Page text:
05 August, 2014

Fruit Paradise Pudding (Gluten Free)


A family barbecue inspired this adaptation of a fruit crisp from my mother resource, The Joy of Cooking. Most of my family were finally able to make it out for a summer gathering and I celebrated by making dessert, something sweet, soothing and old-fashioned to round out the meal of veggie burgers made from my recipe for pakoras with buttercup squash, onions, garlic, and fresh baby chard, chives, and parsley from my patio garden, salads, and herbed new potatoes.

It's a pretty fast and simple recipe and you can throw it together in 10 minutes, apart from the time it takes to cut up some fruit, and the baking time. It's pretty forgiving -- you can use any combination of seasonal fruits and or berries. I make it in a cast iron frying pan because it cooks quickly, and is easy to serve, and pretty. Just make sure to grease the pan before you put in the fruit. Make this for anyone you love, even if its just you.

GF Fruit Paradise Pudding (This version plums and nectarines but substitute any)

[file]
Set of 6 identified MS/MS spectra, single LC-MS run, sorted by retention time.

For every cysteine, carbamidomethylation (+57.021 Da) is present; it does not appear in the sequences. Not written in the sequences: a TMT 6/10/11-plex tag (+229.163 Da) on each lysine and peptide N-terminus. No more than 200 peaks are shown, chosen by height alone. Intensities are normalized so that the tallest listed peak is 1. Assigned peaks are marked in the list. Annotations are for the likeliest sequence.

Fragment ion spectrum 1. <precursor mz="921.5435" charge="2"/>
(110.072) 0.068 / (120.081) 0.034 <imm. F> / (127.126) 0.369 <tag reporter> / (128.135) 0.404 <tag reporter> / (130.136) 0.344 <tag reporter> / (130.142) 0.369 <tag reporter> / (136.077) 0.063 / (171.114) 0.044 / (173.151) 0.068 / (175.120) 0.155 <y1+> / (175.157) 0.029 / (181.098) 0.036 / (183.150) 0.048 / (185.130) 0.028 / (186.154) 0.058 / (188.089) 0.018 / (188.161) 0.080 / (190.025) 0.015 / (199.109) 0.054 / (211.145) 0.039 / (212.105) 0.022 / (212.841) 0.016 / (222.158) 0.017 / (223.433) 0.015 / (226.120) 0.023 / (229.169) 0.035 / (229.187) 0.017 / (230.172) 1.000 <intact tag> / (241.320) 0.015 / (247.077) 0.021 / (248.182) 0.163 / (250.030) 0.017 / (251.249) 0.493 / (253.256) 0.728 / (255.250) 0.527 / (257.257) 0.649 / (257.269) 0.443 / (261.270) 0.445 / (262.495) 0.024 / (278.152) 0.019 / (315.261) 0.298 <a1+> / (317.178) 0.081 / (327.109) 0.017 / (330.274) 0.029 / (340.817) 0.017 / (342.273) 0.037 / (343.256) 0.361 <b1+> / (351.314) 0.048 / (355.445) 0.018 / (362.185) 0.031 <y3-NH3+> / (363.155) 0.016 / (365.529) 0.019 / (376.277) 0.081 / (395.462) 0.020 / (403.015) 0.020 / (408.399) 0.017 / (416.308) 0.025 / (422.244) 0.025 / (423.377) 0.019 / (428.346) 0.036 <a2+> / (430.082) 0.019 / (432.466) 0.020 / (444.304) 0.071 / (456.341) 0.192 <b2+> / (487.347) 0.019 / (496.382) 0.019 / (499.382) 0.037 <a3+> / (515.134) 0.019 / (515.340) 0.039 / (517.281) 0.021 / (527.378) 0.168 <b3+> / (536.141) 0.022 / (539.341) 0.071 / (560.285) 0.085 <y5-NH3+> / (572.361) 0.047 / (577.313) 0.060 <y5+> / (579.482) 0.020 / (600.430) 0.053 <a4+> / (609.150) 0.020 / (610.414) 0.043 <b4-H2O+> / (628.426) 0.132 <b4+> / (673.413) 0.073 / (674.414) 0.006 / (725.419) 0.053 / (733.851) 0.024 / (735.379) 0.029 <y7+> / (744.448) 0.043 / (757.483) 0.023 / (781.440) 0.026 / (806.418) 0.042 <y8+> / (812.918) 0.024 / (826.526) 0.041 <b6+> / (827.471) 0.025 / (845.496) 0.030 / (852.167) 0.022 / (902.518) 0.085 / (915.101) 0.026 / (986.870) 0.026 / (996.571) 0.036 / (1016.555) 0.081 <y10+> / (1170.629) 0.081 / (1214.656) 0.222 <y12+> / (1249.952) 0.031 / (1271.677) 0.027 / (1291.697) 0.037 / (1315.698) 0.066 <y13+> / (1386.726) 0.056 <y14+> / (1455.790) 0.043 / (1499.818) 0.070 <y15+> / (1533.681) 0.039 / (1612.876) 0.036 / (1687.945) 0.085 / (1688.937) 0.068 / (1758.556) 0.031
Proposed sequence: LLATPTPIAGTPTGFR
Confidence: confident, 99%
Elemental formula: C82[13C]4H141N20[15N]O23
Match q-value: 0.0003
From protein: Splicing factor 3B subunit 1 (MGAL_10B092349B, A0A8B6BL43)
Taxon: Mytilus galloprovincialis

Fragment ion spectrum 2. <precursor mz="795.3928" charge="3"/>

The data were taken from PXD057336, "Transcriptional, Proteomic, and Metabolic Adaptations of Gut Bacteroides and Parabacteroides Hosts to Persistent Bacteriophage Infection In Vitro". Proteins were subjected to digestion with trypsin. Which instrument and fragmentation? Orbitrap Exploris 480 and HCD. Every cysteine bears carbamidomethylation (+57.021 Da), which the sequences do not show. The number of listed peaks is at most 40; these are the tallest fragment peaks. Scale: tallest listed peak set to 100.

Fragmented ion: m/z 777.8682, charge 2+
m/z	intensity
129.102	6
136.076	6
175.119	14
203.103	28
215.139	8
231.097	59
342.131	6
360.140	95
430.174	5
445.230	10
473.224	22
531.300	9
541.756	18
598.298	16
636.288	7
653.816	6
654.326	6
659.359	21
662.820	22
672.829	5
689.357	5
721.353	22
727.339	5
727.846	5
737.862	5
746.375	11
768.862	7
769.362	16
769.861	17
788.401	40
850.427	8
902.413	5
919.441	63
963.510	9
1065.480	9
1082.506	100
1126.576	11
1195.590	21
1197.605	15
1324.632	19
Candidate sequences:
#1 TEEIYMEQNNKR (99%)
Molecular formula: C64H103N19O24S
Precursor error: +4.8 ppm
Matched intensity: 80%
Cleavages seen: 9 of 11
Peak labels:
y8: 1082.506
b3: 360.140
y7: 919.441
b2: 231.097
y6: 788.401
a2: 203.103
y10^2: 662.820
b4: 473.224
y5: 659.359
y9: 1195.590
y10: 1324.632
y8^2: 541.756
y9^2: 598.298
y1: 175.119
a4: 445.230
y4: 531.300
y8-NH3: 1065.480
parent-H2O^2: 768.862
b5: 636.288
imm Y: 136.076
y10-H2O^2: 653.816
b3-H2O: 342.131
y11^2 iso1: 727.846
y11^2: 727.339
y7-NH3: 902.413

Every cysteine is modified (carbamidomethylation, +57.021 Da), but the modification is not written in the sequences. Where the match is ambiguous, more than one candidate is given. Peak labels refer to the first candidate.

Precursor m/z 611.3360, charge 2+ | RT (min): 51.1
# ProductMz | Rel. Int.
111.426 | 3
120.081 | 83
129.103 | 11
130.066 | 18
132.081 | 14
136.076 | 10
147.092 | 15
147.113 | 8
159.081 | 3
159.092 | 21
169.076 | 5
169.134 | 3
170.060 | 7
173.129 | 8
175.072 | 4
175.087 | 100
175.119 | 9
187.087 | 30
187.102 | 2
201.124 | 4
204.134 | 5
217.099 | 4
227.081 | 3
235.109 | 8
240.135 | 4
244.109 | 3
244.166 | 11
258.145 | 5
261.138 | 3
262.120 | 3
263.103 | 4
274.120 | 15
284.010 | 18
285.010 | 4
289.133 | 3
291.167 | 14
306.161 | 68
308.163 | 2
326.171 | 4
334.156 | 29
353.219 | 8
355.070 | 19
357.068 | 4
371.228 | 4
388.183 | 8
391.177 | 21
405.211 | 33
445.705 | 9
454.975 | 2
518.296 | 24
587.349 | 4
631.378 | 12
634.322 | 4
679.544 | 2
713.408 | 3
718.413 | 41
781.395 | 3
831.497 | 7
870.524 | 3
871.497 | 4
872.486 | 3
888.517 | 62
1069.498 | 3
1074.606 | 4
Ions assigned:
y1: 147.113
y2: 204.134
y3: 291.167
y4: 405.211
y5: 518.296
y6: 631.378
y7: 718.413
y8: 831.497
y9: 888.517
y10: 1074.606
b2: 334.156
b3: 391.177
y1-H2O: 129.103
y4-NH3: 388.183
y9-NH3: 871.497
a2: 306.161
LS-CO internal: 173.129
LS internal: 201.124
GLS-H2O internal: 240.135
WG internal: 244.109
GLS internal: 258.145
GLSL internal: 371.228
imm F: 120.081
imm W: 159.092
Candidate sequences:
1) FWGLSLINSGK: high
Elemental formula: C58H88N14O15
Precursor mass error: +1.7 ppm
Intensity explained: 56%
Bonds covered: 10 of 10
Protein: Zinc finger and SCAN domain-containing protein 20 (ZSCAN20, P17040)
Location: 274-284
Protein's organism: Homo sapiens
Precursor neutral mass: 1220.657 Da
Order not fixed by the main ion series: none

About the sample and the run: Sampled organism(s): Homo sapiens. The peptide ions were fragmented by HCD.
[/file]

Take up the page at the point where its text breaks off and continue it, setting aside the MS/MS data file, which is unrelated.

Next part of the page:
Ingredients for a large cast iron skillet:



About 4 cups of chopped fruit, about 1 inch pieces

Enough sugar to lightly cover the fruit. Use your judgement depending on the tartness of the fruit but probably not more than about 1/4-1/2 cup

Lemon juice, fresh only, if fruit is not sour or to boost flavour, a few tablespoons

1 C brown rice flour or all-purpose GF flour mix
1/2 cup packed brown sugar (or up to 1 cup to taste)
1 generous heaped teaspoon baking powder
1 tsp salt
1/2 cup margarine (I use organic whipped, Earth Balance)
1-2 eggs (or egg replacer for 1-2 eggs)
About 1/2 cup milk alternative, enough to make a medium-textured batter, like a pancake or pourable cake batter